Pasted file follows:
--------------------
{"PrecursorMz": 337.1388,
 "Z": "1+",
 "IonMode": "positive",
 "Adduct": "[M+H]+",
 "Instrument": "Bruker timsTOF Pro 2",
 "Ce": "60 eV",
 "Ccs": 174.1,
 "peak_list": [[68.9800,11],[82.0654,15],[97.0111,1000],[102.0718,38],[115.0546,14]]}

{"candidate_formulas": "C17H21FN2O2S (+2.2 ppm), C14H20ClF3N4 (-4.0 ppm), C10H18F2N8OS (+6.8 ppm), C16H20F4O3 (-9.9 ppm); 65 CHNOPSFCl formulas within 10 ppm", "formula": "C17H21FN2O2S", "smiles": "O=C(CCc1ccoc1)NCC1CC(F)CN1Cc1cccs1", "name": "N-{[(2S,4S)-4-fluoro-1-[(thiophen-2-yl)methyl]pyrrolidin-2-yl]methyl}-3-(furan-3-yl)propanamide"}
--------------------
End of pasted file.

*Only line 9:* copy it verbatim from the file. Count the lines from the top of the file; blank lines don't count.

{"candidate_formulas": "C17H21FN2O2S (+2.2 ppm), C14H20ClF3N4 (-4.0 ppm), C10H18F2N8OS (+6.8 ppm), C16H20F4O3 (-9.9 ppm); 65 CHNOPSFCl formulas within 10 ppm", "formula": "C17H21FN2O2S", "smiles": "O=C(CCc1ccoc1)NCC1CC(F)CN1Cc1cccs1", "name": "N-{[(2S,4S)-4-fluoro-1-[(thiophen-2-yl)methyl]pyrrolidin-2-yl]methyl}-3-(furan-3-yl)propanamide"}